"We're looking at kids that have 30 offers before the season starts, they're going through the whole season basically knowing that I have what I need to go where I want to go so, I'm basically on cruise control, and that's not helping any high school team in the state of Texas that I know of any means, cause nobody is scared of a five star recruit when you're not playing like a five star recruit," said Holmes.

It can also highlight a potential recruit's character as well, making social media a double edged sword.

"Twitter's like money, it's neither good nor bad, it's how you use it," said Holmes.

In many cases, what these athletes post online can negate their greatness on the field.

"Our coaches, they look at what young people, potential recruits, put on their social media pages and sometimes you see things that are great, sometimes you see things that are concerning, and you may make a decision based on the way you see a young person handling themselves in social media," said Stricklan.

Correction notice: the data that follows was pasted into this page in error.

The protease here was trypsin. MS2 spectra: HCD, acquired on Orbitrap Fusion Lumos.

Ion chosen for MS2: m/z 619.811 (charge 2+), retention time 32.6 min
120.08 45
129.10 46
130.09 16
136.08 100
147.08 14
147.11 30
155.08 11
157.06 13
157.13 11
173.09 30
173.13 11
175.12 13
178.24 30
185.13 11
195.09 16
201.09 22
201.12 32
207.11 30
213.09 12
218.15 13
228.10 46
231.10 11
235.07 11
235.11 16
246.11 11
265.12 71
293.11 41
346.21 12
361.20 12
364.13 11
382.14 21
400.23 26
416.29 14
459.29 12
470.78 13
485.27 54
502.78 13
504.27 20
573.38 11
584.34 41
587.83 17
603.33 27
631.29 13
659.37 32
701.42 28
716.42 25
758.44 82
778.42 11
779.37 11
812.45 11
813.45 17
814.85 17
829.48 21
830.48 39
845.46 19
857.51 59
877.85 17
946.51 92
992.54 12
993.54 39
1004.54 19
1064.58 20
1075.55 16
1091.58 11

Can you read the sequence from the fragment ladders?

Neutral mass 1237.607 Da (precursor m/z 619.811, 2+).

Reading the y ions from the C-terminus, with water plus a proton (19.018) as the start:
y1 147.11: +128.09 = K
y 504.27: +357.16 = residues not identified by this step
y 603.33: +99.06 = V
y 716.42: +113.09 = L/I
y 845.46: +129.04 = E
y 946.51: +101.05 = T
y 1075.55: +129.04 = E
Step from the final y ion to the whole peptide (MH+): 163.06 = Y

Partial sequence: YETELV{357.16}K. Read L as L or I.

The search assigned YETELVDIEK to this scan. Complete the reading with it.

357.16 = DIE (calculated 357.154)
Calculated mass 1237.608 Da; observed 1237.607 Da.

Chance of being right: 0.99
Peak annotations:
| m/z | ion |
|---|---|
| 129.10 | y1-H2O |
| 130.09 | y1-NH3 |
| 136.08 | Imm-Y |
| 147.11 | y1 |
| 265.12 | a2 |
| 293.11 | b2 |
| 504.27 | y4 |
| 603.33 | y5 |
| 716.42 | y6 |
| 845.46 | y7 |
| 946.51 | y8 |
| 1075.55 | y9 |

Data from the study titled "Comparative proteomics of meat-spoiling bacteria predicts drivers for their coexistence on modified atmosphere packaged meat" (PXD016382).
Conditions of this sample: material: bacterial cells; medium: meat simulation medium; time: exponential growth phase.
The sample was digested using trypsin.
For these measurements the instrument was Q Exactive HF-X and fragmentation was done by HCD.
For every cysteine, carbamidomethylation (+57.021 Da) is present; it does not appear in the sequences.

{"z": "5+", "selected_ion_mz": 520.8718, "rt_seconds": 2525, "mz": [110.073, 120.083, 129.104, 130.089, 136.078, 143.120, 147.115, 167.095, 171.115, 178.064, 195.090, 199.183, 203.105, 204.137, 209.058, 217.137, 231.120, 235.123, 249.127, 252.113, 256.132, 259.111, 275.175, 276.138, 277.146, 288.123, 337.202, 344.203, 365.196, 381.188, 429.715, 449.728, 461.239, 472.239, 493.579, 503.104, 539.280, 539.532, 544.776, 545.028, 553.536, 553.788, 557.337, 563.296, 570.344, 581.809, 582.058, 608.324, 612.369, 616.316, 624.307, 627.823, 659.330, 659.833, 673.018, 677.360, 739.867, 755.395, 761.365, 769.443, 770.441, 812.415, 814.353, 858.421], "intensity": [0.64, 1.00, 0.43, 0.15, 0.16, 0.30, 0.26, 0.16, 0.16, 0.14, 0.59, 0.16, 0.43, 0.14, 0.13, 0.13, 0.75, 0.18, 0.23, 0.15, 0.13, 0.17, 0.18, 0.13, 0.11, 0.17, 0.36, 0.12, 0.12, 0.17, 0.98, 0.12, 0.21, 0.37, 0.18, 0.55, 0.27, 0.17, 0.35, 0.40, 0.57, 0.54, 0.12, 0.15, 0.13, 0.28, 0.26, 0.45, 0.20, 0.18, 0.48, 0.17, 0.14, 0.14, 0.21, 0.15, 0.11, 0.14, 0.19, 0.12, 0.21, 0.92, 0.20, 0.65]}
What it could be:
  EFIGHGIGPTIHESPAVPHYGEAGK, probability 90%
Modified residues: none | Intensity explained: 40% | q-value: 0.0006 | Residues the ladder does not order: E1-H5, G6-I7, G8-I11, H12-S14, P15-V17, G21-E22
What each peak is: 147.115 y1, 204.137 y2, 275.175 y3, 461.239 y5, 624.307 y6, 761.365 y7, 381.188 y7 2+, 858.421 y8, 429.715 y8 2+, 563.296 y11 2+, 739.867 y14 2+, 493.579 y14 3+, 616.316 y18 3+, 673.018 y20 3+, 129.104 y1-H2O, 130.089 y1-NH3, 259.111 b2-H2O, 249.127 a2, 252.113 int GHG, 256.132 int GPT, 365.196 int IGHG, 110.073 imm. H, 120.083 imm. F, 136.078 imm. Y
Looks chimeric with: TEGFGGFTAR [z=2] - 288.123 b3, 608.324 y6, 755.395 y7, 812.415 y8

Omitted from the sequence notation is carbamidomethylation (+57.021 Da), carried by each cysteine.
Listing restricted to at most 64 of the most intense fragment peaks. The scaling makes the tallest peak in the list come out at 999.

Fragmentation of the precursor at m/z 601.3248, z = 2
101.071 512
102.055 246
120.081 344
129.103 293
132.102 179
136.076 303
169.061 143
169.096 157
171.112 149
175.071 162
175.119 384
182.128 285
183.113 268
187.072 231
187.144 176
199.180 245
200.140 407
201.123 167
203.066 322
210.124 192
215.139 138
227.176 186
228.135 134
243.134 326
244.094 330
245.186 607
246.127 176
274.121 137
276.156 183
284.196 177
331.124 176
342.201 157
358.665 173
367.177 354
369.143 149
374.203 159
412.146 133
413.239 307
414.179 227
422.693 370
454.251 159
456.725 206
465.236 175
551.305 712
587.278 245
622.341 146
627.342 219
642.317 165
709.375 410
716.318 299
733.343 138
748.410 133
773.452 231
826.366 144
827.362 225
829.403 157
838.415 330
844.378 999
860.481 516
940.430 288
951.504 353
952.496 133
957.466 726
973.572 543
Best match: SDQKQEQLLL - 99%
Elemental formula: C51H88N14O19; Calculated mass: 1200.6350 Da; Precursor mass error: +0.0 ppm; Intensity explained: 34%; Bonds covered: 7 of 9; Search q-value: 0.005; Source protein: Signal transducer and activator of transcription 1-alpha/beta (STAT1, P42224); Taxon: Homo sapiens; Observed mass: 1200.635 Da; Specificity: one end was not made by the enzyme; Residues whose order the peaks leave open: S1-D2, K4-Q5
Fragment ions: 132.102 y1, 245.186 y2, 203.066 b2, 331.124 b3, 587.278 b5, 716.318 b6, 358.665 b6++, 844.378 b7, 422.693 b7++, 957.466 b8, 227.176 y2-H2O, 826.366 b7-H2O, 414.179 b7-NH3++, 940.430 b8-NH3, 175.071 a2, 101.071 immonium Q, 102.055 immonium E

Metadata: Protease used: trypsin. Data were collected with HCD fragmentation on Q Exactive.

A message that is being harped on in the field house, and at home.

"My dad has told me since I started having social media accounts, don't say anything that can hurt you in the future and it's a true thing, people will take stuff in your past and use it against you, so you have to be smart about what you say. That's a huge part of what I tweet and what I put out there on social media accounts," said Mahomes.

"I tell them to watch what they do, monitor what they say and the things they put on there, because you really don't know who's following the person that's following you, and if they retweet what you posted, then guess what, your name is attached to that now, and they know what kind of person you are," said Holmes.